Feds Investigate Deaths of 13 Bald Eagles in Maryland; $10,000 Reward for Info
Federal and state authorities are investigating the deaths of 13 bald eagles whose bodies were found strewn around a Maryland field over the weekend in what they said was the largest bald eagle die-off in that state in 30 years.
Maryland Natural Resources Police made the gruesome discovery on February 20 after responding to a call from someone who had been out seeking shed antlers and instead had encountered four eagle carcasses. Searching the area, the officers found nine more, according to a press release from the U.S. Fish & Wildlife Service (USFWS). The eagles varied in age, natural resources police spokesperson Candy Thomson said.
"Our officers searched the area around the farm and in total we found 13 bald eagles,” Thomson told NBC News. “Three were mature, two were in the process of maturing and the rest were immature.”
The USFWS and several nonprofit organizations are offering a total $10,000 reward for information leading to a conviction. Though the cause of death is unclear, the birds suffered no outward signs of trauma, so the main theory is poisoning, either intentional or accidental.
“There were no obvious signs of trauma with these birds,” Thomson told the Baltimore Sun. “A working theory is poisoning.”
It could be, she said, that someone had poisoned rodents, and the eagles had eaten the carcasses. Another possibility, she told the Baltimore Sun, is if a field had been sprayed with a chemical that could harm the birds.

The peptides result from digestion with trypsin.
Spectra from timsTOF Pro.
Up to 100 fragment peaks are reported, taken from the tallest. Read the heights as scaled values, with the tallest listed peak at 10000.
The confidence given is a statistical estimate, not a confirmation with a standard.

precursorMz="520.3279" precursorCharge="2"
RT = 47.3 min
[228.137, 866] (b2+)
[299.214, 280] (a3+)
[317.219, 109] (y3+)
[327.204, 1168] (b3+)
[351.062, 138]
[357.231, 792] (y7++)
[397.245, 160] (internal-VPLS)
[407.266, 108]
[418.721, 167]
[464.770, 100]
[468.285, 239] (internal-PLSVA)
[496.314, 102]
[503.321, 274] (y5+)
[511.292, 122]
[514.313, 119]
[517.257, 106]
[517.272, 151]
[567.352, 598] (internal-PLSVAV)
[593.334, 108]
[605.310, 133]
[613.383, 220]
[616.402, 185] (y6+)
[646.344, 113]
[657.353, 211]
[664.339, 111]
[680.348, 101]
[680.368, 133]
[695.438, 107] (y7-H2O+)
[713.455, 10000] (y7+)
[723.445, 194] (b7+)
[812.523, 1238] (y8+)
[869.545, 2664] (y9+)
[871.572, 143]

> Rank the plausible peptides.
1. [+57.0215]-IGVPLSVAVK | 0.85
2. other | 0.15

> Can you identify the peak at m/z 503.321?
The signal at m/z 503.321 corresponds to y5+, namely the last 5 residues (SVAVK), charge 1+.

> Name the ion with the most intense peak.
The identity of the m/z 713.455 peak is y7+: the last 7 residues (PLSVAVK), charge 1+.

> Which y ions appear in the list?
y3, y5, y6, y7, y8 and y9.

In addition to being sacred among Native peoples, the eagle is the national bird of the United States, and though no longer considered endangered, it is still federally protected under the Bald and Golden Eagle Protection Act (violating it carries up to $100,000 in fines) and the Migratory Bird Treaty Act (potential $15,000 in fines), the USFWS noted. In addition to fines, perpetrators can face up to a year in prison, the USFWS said.
The birds’ bodies were shipped on February 22 to a USFWS forensics laboratory in Oregon for necropsies and X-rays, The New York Times reported. Even if the raptors were poisoned, it could have been the byproduct of attempts to kill foxes that prey on chicken farms, USFWS spokesperson Catherine Hibbard told The New York Times, with some people using illegal poisons.
The $10,000 reward is being offered by a combination of groups: The Phoenix Wildlife Center Inc., a wildlife rehabilitation center for raptors, songbirds and small mammals, and the USFWS are each contributing $2,500. The Humane Society of the United States and the Humane Society Wildlife Land Trust are putting forth an additional $5,000, the USFWS said.
The Fish and Wildlife service asks anyone with information to call Special Agent John LaCorte with the U.S. Fish and Wildlife Service, Office of Law Enforcement in Cambridge, Maryland, at 410-228-2476, or the Maryland Natural Resources Police Hotline at 800-628-9944.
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